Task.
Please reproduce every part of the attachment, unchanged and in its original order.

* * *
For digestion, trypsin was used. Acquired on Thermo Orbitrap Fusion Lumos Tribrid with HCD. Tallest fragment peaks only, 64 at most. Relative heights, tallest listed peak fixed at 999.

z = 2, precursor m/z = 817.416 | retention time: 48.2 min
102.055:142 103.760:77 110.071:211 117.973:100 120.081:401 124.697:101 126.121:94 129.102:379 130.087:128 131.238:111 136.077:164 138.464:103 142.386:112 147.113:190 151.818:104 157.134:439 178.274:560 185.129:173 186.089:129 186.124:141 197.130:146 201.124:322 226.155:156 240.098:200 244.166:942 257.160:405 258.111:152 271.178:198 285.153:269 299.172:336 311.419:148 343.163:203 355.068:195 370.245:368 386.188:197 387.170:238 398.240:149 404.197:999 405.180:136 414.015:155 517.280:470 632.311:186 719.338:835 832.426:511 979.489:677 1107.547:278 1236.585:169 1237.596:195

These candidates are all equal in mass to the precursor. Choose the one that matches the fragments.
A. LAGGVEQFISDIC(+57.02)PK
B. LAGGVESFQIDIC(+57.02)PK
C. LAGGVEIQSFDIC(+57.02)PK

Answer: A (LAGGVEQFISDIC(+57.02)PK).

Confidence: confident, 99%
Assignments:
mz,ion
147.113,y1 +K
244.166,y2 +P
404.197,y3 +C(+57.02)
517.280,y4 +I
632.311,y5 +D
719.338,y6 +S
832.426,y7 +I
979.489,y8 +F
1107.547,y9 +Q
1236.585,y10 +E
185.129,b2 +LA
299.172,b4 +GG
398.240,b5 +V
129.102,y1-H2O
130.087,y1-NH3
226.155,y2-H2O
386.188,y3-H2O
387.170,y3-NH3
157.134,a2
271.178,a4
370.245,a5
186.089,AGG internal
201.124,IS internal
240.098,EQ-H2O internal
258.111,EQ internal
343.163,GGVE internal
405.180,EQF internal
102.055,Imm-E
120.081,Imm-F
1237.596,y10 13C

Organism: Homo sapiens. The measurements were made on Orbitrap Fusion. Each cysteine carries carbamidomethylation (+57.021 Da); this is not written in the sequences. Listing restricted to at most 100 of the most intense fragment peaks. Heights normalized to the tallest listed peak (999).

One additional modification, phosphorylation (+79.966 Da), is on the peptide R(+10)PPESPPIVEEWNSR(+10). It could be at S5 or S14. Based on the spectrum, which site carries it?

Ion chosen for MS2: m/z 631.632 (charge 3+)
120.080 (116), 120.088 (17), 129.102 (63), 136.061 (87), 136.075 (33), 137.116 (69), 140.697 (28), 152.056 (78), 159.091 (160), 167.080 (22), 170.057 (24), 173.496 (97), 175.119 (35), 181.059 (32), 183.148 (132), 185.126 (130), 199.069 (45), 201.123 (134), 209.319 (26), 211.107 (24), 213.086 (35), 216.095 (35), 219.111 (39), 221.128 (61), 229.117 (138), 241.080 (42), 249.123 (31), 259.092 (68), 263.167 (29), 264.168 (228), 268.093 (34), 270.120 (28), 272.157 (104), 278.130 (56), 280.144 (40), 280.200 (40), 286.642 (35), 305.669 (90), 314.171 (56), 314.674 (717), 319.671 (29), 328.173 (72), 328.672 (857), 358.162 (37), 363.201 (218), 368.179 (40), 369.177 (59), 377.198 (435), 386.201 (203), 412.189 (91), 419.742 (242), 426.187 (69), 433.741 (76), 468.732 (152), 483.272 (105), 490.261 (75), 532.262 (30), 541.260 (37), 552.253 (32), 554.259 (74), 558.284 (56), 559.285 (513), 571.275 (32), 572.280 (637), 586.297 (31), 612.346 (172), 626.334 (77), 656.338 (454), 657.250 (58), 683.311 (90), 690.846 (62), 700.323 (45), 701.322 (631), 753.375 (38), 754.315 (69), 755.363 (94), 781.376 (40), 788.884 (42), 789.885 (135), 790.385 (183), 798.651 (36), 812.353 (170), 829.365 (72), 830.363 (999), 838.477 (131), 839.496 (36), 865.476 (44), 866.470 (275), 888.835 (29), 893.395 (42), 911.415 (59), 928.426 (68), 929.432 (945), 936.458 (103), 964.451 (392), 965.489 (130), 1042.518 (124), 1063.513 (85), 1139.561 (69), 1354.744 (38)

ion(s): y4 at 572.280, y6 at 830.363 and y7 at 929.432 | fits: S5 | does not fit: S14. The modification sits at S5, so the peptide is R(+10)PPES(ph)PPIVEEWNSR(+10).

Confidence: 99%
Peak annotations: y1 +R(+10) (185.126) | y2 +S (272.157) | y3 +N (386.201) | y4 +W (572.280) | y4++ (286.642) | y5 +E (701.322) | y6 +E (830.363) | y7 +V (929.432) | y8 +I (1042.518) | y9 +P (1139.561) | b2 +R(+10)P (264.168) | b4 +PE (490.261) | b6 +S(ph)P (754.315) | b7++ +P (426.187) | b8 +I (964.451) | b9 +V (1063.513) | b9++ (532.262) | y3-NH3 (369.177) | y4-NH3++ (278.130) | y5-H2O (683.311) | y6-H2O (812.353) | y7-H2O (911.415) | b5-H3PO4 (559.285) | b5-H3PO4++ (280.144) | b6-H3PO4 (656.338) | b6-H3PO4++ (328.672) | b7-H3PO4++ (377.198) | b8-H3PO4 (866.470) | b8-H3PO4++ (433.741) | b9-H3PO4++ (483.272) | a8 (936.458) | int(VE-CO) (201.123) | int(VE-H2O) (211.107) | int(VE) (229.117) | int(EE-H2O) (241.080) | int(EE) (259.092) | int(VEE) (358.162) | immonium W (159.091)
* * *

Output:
For digestion, trypsin was used. Acquired on Thermo Orbitrap Fusion Lumos Tribrid with HCD. Tallest fragment peaks only, 64 at most. Relative heights, tallest listed peak fixed at 999.

z = 2, precursor m/z = 817.416 | retention time: 48.2 min
102.055:142 103.760:77 110.071:211 117.973:100 120.081:401 124.697:101 126.121:94 129.102:379 130.087:128 131.238:111 136.077:164 138.464:103 142.386:112 147.113:190 151.818:104 157.134:439 178.274:560 185.129:173 186.089:129 186.124:141 197.130:146 201.124:322 226.155:156 240.098:200 244.166:942 257.160:405 258.111:152 271.178:198 285.153:269 299.172:336 311.419:148 343.163:203 355.068:195 370.245:368 386.188:197 387.170:238 398.240:149 404.197:999 405.180:136 414.015:155 517.280:470 632.311:186 719.338:835 832.426:511 979.489:677 1107.547:278 1236.585:169 1237.596:195

These candidates are all equal in mass to the precursor. Choose the one that matches the fragments.
A. LAGGVEQFISDIC(+57.02)PK
B. LAGGVESFQIDIC(+57.02)PK
C. LAGGVEIQSFDIC(+57.02)PK

Answer: A (LAGGVEQFISDIC(+57.02)PK).

Confidence: confident, 99%
Assignments:
mz,ion
147.113,y1 +K
244.166,y2 +P
404.197,y3 +C(+57.02)
517.280,y4 +I
632.311,y5 +D
719.338,y6 +S
832.426,y7 +I
979.489,y8 +F
1107.547,y9 +Q
1236.585,y10 +E
185.129,b2 +LA
299.172,b4 +GG
398.240,b5 +V
129.102,y1-H2O
130.087,y1-NH3
226.155,y2-H2O
386.188,y3-H2O
387.170,y3-NH3
157.134,a2
271.178,a4
370.245,a5
186.089,AGG internal
201.124,IS internal
240.098,EQ-H2O internal
258.111,EQ internal
343.163,GGVE internal
405.180,EQF internal
102.055,Imm-E
120.081,Imm-F
1237.596,y10 13C

Organism: Homo sapiens. The measurements were made on Orbitrap Fusion. Each cysteine carries carbamidomethylation (+57.021 Da); this is not written in the sequences. Listing restricted to at most 100 of the most intense fragment peaks. Heights normalized to the tallest listed peak (999).

One additional modification, phosphorylation (+79.966 Da), is on the peptide R(+10)PPESPPIVEEWNSR(+10). It could be at S5 or S14. Based on the spectrum, which site carries it?

Ion chosen for MS2: m/z 631.632 (charge 3+)
120.080 (116), 120.088 (17), 129.102 (63), 136.061 (87), 136.075 (33), 137.116 (69), 140.697 (28), 152.056 (78), 159.091 (160), 167.080 (22), 170.057 (24), 173.496 (97), 175.119 (35), 181.059 (32), 183.148 (132), 185.126 (130), 199.069 (45), 201.123 (134), 209.319 (26), 211.107 (24), 213.086 (35), 216.095 (35), 219.111 (39), 221.128 (61), 229.117 (138), 241.080 (42), 249.123 (31), 259.092 (68), 263.167 (29), 264.168 (228), 268.093 (34), 270.120 (28), 272.157 (104), 278.130 (56), 280.144 (40), 280.200 (40), 286.642 (35), 305.669 (90), 314.171 (56), 314.674 (717), 319.671 (29), 328.173 (72), 328.672 (857), 358.162 (37), 363.201 (218), 368.179 (40), 369.177 (59), 377.198 (435), 386.201 (203), 412.189 (91), 419.742 (242), 426.187 (69), 433.741 (76), 468.732 (152), 483.272 (105), 490.261 (75), 532.262 (30), 541.260 (37), 552.253 (32), 554.259 (74), 558.284 (56), 559.285 (513), 571.275 (32), 572.280 (637), 586.297 (31), 612.346 (172), 626.334 (77), 656.338 (454), 657.250 (58), 683.311 (90), 690.846 (62), 700.323 (45), 701.322 (631), 753.375 (38), 754.315 (69), 755.363 (94), 781.376 (40), 788.884 (42), 789.885 (135), 790.385 (183), 798.651 (36), 812.353 (170), 829.365 (72), 830.363 (999), 838.477 (131), 839.496 (36), 865.476 (44), 866.470 (275), 888.835 (29), 893.395 (42), 911.415 (59), 928.426 (68), 929.432 (945), 936.458 (103), 964.451 (392), 965.489 (130), 1042.518 (124), 1063.513 (85), 1139.561 (69), 1354.744 (38)

ion(s): y4 at 572.280, y6 at 830.363 and y7 at 929.432 | fits: S5 | does not fit: S14. The modification sits at S5, so the peptide is R(+10)PPES(ph)PPIVEEWNSR(+10).

Confidence: 99%
Peak annotations: y1 +R(+10) (185.126) | y2 +S (272.157) | y3 +N (386.201) | y4 +W (572.280) | y4++ (286.642) | y5 +E (701.322) | y6 +E (830.363) | y7 +V (929.432) | y8 +I (1042.518) | y9 +P (1139.561) | b2 +R(+10)P (264.168) | b4 +PE (490.261) | b6 +S(ph)P (754.315) | b7++ +P (426.187) | b8 +I (964.451) | b9 +V (1063.513) | b9++ (532.262) | y3-NH3 (369.177) | y4-NH3++ (278.130) | y5-H2O (683.311) | y6-H2O (812.353) | y7-H2O (911.415) | b5-H3PO4 (559.285) | b5-H3PO4++ (280.144) | b6-H3PO4 (656.338) | b6-H3PO4++ (328.672) | b7-H3PO4++ (377.198) | b8-H3PO4 (866.470) | b8-H3PO4++ (433.741) | b9-H3PO4++ (483.272) | a8 (936.458) | int(VE-CO) (201.123) | int(VE-H2O) (211.107) | int(VE) (229.117) | int(EE-H2O) (241.080) | int(EE) (259.092) | int(VEE) (358.162) | immonium W (159.091)